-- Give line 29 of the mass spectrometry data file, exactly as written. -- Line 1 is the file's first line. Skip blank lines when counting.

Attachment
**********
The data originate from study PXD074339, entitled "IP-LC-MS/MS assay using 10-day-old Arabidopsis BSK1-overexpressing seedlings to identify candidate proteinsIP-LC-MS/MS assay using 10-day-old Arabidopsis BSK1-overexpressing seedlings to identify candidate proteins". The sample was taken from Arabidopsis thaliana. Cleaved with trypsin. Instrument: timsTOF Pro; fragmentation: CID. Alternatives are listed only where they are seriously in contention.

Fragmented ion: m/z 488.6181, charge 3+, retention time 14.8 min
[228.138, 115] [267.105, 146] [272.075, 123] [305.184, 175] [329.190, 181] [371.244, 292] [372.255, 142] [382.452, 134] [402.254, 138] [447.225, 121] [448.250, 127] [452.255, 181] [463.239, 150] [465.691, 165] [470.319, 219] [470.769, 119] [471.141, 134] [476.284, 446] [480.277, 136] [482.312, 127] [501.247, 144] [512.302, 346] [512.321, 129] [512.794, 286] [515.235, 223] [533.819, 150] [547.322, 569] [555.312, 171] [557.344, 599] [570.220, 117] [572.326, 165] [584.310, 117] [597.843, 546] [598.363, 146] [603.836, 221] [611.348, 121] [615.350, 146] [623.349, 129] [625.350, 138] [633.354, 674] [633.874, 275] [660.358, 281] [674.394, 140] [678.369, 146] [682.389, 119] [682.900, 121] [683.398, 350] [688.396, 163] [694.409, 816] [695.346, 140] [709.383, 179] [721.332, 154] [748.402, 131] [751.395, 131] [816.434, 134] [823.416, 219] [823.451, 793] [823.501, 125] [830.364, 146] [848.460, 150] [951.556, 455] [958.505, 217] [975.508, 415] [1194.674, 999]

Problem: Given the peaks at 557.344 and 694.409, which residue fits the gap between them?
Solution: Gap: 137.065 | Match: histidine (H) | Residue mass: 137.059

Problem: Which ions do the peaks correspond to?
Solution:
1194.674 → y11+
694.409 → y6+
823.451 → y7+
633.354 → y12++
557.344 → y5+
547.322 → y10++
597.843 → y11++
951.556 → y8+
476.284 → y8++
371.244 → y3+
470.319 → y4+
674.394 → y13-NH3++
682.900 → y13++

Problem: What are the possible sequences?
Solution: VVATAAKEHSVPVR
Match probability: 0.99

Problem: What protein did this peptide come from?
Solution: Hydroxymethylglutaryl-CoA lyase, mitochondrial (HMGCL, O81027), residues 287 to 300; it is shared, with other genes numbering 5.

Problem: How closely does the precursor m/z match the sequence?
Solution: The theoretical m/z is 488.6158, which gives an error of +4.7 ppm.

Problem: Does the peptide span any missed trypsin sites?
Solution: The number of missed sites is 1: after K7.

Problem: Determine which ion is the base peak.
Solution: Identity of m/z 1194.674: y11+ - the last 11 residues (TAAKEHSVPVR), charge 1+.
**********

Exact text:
Solution: The number of missed sites is 1: after K7.